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Genre Blenders: Jacob's five favorite Science Fiction / Horror films

Genre Blenders: Jacob's five favorite Science Fiction / Horror films

Science Fiction and Horror have come as a package deal since the very beginning of filmmaking, and to great effect, too. In the early days of movie history "science" was as scary a word as "boo," and so it's only natural some of Hollywood's best blends of the two genres come early in its history. 

That's not to say we haven't seen some late, great pushes, but this is my list and you can make your own list on your own movie website. Here are my five favorite Sci-Fi / Horror films, from fifth to first. Hold onto your butts.  

5. The Invisible Man (1933)

James Whale, the director of "The Invisible Man" shows up three (3) times on this list, all between 1931 and 1935. Turns out the dude could direct the shit out of a horror film, huh? This hits on the mad scientist paranoia that swept through many of Universal's classic monster films (and you'll find it abundant on this list) but in a much more sinister way. 

What makes "The Invisible Man" so frightening is its dark tone and shockingly high body count. It may do its dirty work from a distance, but make no mistake: this is the darkest of Universal's monster movies. Mix that in with special effects that hold up remarkably well for a movie that's nearing its 90th birthday and you've got an all-time classic. 

4. Frankenstein (1931)

In many ways we have "Frankenstein" to thank for the popularity of the horror genre (though certainly not the invention of it). The film works as horror, science fiction and drama because its characters, while misguided, are sympathetic. That goes from Dr. Frankenstein down to The Monster.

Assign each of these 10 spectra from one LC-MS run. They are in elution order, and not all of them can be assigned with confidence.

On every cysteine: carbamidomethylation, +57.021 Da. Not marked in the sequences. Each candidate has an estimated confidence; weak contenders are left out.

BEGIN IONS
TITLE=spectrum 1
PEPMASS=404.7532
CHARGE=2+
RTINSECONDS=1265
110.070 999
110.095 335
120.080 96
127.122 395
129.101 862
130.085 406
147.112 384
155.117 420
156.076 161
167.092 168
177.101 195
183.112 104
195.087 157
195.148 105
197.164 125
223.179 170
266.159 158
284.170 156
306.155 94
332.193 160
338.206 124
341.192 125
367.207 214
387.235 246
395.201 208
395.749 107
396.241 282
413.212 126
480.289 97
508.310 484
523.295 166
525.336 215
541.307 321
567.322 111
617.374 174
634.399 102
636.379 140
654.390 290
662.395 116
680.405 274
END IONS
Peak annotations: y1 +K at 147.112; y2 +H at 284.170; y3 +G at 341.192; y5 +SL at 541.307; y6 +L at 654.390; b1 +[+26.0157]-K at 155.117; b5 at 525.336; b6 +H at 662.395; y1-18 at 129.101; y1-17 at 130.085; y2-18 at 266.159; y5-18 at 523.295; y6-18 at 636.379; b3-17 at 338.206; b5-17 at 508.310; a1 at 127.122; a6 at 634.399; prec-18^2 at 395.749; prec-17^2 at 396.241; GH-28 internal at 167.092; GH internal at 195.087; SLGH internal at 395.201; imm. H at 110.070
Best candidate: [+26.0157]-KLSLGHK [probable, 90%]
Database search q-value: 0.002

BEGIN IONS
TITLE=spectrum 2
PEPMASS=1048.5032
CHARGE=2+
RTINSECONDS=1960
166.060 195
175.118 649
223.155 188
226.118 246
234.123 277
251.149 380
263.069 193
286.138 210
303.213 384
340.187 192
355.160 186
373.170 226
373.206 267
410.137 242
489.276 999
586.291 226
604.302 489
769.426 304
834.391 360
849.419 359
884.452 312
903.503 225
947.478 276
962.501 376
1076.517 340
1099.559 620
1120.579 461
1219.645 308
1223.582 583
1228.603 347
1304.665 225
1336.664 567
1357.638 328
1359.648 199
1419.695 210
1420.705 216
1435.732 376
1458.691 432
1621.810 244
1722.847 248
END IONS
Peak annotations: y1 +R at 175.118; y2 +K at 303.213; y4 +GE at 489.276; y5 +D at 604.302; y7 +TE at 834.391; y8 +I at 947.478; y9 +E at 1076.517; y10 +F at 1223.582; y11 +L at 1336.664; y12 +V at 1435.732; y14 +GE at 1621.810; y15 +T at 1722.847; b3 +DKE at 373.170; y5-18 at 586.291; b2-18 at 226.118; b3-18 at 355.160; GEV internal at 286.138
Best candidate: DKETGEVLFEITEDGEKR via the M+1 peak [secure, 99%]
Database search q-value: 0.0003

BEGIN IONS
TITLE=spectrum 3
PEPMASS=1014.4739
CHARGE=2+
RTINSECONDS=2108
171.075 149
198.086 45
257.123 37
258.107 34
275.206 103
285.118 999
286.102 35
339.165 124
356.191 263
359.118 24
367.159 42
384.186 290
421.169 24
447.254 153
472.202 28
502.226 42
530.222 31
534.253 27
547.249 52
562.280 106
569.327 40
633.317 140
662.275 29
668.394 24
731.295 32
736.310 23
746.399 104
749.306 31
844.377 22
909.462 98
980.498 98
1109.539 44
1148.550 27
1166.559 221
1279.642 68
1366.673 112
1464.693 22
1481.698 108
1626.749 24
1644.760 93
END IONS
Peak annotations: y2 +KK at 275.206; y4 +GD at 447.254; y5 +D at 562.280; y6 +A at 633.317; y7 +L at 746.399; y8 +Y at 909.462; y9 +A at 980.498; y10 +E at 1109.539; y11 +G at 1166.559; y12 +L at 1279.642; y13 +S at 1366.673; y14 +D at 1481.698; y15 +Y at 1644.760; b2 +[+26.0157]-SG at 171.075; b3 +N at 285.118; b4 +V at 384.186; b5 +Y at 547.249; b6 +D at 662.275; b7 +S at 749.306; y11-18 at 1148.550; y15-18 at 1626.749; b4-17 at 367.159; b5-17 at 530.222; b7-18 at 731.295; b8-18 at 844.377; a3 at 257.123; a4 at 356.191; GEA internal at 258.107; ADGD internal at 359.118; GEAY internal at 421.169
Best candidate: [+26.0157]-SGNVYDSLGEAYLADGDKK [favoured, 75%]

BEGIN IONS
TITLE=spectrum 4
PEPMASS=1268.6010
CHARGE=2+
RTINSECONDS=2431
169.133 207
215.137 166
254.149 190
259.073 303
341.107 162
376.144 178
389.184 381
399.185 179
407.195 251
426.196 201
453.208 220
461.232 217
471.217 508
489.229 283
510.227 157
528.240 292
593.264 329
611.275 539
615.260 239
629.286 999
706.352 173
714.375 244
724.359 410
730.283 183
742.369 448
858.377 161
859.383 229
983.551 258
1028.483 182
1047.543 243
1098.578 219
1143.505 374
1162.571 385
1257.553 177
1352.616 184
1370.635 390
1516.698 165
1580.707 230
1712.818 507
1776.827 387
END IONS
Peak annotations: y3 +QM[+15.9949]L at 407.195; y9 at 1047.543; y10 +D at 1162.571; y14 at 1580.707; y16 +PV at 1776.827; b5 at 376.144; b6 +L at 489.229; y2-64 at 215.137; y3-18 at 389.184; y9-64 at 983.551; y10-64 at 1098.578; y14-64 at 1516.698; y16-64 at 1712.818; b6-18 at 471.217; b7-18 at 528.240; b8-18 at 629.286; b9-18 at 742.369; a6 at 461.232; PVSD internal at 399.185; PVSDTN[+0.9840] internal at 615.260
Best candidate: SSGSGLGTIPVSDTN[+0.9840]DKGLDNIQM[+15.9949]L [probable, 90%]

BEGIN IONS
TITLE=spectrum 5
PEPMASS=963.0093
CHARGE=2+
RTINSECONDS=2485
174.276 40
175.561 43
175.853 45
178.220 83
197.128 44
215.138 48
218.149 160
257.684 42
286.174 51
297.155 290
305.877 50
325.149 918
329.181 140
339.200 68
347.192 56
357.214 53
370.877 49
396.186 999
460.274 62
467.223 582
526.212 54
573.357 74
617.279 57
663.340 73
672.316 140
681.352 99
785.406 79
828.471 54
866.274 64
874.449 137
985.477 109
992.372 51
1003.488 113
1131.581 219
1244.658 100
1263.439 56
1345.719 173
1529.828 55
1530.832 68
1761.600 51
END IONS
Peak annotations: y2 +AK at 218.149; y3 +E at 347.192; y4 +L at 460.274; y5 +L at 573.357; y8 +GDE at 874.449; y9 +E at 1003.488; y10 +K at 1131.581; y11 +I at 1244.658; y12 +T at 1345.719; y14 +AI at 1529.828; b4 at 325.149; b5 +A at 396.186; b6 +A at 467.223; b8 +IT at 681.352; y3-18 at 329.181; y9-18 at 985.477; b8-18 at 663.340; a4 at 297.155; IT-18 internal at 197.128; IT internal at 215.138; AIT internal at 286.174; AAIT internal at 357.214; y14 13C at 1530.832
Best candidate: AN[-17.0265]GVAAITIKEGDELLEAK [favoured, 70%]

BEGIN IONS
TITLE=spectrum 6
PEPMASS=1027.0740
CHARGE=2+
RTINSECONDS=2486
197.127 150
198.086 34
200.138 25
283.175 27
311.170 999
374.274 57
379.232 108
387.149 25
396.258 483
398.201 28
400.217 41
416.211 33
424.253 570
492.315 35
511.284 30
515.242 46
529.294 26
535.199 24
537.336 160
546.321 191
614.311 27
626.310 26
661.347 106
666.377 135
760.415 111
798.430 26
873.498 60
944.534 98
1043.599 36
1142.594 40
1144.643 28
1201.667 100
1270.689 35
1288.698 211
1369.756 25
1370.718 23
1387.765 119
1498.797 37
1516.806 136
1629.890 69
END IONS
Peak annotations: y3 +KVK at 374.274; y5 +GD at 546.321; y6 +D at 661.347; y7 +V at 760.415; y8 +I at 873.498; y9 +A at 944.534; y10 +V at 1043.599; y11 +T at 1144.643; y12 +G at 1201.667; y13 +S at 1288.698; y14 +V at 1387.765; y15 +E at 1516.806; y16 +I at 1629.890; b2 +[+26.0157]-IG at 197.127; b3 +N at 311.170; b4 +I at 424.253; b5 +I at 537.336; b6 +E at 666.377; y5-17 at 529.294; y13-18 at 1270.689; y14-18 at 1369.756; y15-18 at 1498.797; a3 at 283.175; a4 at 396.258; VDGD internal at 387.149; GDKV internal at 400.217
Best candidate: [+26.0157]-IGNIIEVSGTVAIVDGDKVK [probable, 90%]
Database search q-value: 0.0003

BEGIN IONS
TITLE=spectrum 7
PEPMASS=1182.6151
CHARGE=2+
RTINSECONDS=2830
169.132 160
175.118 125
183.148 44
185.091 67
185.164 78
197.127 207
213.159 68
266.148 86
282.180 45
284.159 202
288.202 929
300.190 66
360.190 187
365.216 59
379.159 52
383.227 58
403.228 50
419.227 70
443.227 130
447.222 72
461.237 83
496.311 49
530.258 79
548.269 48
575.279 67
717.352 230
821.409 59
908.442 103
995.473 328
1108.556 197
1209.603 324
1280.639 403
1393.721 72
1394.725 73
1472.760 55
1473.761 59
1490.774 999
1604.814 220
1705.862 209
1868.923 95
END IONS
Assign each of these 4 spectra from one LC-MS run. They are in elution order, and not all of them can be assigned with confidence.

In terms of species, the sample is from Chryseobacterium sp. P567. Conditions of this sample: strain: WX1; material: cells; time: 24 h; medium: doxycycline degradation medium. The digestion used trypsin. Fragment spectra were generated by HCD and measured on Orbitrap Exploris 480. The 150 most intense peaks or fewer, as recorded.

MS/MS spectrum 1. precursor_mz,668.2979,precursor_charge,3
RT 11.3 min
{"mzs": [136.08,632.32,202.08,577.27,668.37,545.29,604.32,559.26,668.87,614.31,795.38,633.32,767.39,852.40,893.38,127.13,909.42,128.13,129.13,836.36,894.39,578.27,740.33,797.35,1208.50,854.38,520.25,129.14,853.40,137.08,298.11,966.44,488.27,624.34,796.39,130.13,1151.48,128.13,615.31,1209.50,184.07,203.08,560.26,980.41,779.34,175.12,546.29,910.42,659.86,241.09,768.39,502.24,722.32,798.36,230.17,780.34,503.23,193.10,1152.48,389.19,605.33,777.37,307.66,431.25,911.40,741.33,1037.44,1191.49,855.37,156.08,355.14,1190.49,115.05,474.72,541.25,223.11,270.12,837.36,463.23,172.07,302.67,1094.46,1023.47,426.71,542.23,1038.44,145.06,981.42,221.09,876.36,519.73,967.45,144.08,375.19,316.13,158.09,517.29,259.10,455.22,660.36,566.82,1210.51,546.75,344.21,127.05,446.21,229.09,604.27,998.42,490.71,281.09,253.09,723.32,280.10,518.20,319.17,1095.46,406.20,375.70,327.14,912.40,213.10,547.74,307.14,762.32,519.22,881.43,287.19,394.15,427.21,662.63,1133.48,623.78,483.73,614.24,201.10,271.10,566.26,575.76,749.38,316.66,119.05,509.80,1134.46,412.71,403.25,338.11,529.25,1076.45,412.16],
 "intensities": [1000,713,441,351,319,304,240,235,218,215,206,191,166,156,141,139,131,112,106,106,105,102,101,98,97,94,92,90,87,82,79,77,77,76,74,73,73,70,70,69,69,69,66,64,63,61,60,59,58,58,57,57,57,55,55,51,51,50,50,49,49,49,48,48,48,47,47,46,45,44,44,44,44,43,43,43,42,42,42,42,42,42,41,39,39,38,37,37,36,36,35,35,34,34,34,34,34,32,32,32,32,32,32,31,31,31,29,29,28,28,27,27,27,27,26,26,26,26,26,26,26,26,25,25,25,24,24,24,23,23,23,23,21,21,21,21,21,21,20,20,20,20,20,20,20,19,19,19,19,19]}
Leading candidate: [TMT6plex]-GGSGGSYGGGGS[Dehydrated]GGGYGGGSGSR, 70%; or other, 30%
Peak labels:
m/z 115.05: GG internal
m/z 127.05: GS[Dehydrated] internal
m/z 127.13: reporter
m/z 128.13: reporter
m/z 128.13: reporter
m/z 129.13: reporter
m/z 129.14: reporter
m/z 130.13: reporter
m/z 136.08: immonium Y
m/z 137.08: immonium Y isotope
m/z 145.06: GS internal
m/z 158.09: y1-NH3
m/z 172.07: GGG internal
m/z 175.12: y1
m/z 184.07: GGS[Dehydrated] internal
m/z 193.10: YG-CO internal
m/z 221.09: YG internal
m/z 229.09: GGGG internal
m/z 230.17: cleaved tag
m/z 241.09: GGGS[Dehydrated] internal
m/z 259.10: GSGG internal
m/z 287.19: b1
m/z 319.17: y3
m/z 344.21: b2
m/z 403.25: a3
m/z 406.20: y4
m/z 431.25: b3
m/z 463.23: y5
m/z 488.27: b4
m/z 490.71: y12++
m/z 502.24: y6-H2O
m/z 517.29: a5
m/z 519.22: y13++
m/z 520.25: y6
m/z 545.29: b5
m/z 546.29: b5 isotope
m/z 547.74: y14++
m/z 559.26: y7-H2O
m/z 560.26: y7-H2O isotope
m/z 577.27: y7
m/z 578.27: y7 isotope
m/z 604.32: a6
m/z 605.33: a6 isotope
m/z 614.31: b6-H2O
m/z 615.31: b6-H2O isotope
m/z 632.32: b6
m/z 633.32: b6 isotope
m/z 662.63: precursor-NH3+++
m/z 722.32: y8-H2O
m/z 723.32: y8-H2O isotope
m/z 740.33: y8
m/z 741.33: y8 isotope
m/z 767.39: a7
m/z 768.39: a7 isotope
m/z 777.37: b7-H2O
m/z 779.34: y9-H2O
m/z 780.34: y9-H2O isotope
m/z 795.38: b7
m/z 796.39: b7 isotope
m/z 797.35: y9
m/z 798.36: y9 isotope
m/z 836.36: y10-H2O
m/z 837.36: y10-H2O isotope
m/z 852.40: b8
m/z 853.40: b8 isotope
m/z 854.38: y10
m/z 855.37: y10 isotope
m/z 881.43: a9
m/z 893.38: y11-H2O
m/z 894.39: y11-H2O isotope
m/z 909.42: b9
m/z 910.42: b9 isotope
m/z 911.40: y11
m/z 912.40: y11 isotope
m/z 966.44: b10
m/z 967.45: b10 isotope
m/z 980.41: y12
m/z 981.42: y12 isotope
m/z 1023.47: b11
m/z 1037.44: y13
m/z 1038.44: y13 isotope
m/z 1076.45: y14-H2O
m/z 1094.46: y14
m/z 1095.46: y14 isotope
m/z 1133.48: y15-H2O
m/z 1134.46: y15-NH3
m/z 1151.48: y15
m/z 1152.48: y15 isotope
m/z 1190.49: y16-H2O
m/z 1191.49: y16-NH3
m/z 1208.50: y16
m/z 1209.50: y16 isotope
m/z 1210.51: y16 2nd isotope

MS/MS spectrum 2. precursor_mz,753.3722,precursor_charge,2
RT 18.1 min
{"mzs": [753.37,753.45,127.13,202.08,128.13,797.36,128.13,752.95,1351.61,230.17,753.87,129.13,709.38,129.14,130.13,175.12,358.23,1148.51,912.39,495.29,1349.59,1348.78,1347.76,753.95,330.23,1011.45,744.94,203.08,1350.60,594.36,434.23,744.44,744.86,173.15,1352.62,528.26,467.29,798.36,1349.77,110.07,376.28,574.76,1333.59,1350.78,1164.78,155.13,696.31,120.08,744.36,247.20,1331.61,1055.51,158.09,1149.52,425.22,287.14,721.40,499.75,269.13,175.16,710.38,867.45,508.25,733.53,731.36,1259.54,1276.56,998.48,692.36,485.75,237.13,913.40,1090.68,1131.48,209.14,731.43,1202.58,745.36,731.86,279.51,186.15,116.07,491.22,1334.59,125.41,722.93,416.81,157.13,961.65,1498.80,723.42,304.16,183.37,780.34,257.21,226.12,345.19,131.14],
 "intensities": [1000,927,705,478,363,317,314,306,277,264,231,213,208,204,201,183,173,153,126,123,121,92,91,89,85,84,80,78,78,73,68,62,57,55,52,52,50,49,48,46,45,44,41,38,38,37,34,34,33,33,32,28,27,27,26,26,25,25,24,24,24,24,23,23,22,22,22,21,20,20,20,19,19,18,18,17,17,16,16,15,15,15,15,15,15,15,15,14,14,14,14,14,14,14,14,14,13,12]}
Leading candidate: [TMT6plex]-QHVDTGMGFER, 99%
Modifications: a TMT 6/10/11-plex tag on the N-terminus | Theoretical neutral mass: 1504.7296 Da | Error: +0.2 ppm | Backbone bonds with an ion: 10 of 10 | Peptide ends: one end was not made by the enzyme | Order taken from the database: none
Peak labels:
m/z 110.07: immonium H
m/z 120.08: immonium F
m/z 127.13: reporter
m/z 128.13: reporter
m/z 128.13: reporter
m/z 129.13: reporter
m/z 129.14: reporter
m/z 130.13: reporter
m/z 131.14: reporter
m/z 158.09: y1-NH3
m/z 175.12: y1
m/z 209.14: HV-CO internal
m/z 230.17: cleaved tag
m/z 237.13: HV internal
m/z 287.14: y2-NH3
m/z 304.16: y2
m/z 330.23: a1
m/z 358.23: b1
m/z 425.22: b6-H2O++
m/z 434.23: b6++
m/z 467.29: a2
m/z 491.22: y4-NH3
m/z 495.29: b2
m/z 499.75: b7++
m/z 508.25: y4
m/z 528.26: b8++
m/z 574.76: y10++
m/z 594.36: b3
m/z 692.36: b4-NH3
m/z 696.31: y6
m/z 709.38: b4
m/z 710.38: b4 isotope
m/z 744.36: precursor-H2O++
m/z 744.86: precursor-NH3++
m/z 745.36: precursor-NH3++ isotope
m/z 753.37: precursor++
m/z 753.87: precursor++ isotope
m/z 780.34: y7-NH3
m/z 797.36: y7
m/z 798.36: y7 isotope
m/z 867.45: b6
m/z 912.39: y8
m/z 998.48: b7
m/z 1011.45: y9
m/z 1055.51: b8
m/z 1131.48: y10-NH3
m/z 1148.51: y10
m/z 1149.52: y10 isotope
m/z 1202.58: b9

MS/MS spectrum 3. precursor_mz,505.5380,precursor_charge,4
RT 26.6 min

The humanity of the film is found in the man brought back to life, which makes this a fundamentally sci-fi experience. While this isn't going to scare a hardened teenager, many of the fears present in this film carry over into what society faces today. In some ways that's almost as scary as anything the film presents itself. 

3. The Thing (1982)

No one dares accuse John Carpenter of subtlety, nor should they. One of the greatest examples of genre blending of all time, "The Thing" is haunting, horrific and a bold piece of science fiction. It's a little campy, but it also presents alien visitation in a bolder, more horrific way than shown on screen in the past.

Imagine "Invasion of the Body Snatchers," but you don't get to sleep for a week after. That's "The Thing." Despite the gore and horror, it doesn't lose any of its subtext. Carpenter often loses the forest for the trees in his films (hi, "Halloween!") but that's decidedly not the case in "The Thing." Whether that's because of good fortune or good directing ... well, we'll never know. 

2. The Bride of Frankenstein (1935)

Sequels ruin everything! Except when they don't. Whale got back in the director's chair for a stunningly good sequel in "The Bride of Frankenstein," a film that stands up as one of the greatest ever made. This isn't just good horror or good science fiction: this is a perfect film. It gets deeper into exploring what makes us human by focusing more on the character development of a reanimated corpse. 

Somehow that works! In 1935! Go watch this movie! 

1. Alien (1979)

At some point (probably immediately after this film) Ridley Scott lost his way when it came to this franchise, but my goodness what a beginning. Alien is taught, terrifying and holy shit the special effects Stan Winston and company came up with for this film are amazing. This is, by my estimation, as good a blend of these two genres as we're ever going to get; though I'd love to be proven wrong.

Where future films in the franchise up the gore (hi Ridley!) or the action (hi James Cameron!), the original movie is happy to use tension to create a phenomenal horror picture. It works as a science fiction film, as do all the films that follow, but this is the best horror movie of the bunch thanks to Scott's pronounced restraint. 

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